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Maadi, Cairo, Egypt.
Egyptian Gamers Association: Gaming with a Difference in Maadi
How many times have you visited an internet/gaming café in Cairo and felt uneasy sitting in a room filled with stale cigarette smoke and young boisterous teenagers with wandering eyes. All you want is to sit and play a game without having to worry about being hassled or leaving with your clothes smelling of an ashtray. This is where the new gaming venue known as the Egyptian Gamers Association (EGA) comes in.
Located on a quiet street just off Maadi Grand Mall, once you walk into the bright interior, you’re seduced by the minimal white decor, comfy black sofas and long tables complete with gigantic, sleek flat-screen TVs. It's like entering a slick bachelor’s pad, only without the dirty laundry.
At 35LE for an hour’s playtime, gamers are invited to use the Playstation or Xbox upstairs, or for more privacy there are three secluded rooms located downstairs – these come with a telephone so that the staff can be easily reached while you continue your game from the comfort of the sofa.
A vivid poster sends a warning that you are entering a gamers’ area as you wander down the stairs into an airy basement hallway. We were ushered into a spacious private room with the same interior and fixtures as the upstairs and of course the colossal flat-screen TV. A menu sits on the table listing a variety of drinks and sandwiches; everything you would need to keep yourself refuelled during a long game.
EGA is not only a place for gaming fanatics, it also caters to those who would like to watch a film with friends (they have a large selection of DVDs), surf the internet or hold a work meeting in one of the rooms.
At the beginning we experienced some difficulty in getting the Playstation joy pad to work, which required us to leave the room and yell upstairs for an employee. He was listening to music at a deafening level and in the middle of a game himself, so it took a few calls to get his attention. After the problem was fixed though, we settled into playing Call of Duty 3: Modern Warfare, switching to Street Fighter and then NBA Street Basketball.
EGA boast that they are ‘the new and ultimate gaming experience’ and endeavour to make the centre more open; attracting crowds that wouldn't normally visit gaming venues – especially females. Although the centre offers privacy and top of the range facilities we felt that it lacked the first class service you would expect from such a place.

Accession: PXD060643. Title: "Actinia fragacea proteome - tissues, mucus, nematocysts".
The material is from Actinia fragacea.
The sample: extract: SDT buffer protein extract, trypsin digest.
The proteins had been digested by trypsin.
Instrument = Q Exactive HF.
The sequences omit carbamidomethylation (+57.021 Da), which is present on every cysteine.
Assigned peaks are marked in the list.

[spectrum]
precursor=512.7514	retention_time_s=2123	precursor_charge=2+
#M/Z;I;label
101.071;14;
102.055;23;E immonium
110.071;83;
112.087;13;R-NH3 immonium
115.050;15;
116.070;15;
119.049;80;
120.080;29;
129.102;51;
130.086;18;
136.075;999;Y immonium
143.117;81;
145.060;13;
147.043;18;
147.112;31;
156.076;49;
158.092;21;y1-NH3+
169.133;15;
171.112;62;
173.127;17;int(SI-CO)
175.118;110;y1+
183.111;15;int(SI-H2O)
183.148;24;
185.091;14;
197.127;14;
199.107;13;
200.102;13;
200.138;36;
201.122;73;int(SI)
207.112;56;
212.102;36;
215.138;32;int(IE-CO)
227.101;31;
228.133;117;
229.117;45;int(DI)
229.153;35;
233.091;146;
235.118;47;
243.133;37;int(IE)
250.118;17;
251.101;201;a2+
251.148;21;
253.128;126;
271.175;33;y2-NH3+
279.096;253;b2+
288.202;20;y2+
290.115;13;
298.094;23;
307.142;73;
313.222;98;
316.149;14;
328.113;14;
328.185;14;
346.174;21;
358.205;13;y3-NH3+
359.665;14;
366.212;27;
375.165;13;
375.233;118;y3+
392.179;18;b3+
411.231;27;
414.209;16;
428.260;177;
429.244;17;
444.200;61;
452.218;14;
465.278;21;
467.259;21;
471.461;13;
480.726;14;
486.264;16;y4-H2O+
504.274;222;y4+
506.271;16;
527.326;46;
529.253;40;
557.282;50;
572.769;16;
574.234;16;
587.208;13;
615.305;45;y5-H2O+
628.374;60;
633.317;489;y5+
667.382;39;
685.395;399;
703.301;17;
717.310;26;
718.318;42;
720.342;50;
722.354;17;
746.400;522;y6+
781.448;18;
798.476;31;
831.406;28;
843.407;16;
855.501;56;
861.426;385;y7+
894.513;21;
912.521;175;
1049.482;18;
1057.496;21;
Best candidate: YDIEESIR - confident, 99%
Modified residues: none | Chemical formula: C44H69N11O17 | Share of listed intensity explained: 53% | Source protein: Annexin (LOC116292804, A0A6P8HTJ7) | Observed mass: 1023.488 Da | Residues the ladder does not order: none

Tucked away in a shady little street, not far from the Marriott hotel – and on the premises of the All Saint’s Cathedral – Marhaba is a tranquil oasis in the midst of our ever-chaotic city. The inconspicuous little café serves tasty Lebanese and Egyptian food and is usually far from crowded, but don’t let that deter you from giving it a go. We actually found it to be a refreshing change from the busier and more bustling Zamalek cafés.
Despite the specific focus of the cuisine at Marhaba, we were impressed by the range of choice. We ordered the hummus (18LE), baba ghanough (19LE), taameya (15LE), manakeesh with zaatar (15LE) and vine leaves (27LE) as starters – all of which were excellent. The manakeesh were particularly delicious, not at all dry and flavourless as many venues tend to serve them. There were, moreover, a variety of topping choices on offer, including plain labnah, labnah with zaatar, halloumi cheese and minced meat. In terms of drinks, we most enjoyed the fruit juices, especially the cocktail (22LE).
Despite defining itself as a café, Marhaba also serves restaurant-worthy mains. Our main course consisted of molokheya with rice and chicken (60LE) and a mixed grill (75LE), which was served with two sides – French fries and rice. The portions were perfect, and both meals were delicious, although the chicken that came with the molokheya was a little dry, and on the whole, a little less satisfying than the mixed grill.
To top off our meal on a nice and traditional note, we ordered the Om Ali (24LE), which proved to be an excellent choice: nutty, creamy, and bursting with flavour.
Our overall experience at Marhaba was extremely positive. We were especially impressed with the efficient and friendly service and the great value for money; we also enjoyed the fact that the BBC news was playing quietly in the background; the atmosphere of the place is certainly distinct from that of the ordinary Zamalek café. But being low-key and so far removed from the hustle and bustle of the city, it would perhaps be a good place to get some work done – efficiently, for a change.